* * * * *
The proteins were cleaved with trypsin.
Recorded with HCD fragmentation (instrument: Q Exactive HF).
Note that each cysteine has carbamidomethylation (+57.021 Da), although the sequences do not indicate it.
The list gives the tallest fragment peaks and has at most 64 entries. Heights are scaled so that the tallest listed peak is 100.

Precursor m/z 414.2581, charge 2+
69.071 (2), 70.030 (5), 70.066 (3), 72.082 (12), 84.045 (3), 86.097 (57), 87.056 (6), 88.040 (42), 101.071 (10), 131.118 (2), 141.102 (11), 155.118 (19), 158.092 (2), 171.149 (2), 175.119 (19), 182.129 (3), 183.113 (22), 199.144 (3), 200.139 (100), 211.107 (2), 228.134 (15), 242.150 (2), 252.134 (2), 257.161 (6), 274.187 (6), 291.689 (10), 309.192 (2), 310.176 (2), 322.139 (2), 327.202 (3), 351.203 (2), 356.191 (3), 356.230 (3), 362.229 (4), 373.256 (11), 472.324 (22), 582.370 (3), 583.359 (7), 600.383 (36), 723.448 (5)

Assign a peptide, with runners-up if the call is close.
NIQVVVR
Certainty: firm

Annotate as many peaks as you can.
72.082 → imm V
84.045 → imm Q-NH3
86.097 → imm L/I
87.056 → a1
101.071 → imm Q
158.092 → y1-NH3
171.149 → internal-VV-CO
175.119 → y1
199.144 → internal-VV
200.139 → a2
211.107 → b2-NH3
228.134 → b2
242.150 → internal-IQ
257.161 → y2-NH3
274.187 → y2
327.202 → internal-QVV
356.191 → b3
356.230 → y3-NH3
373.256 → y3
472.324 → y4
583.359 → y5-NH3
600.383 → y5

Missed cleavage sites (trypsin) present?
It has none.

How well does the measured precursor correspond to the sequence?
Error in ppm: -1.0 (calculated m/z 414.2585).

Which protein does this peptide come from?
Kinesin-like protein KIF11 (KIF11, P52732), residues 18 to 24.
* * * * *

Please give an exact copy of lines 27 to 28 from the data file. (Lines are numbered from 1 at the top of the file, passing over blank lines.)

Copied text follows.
356.191 → b3
356.230 → y3-NH3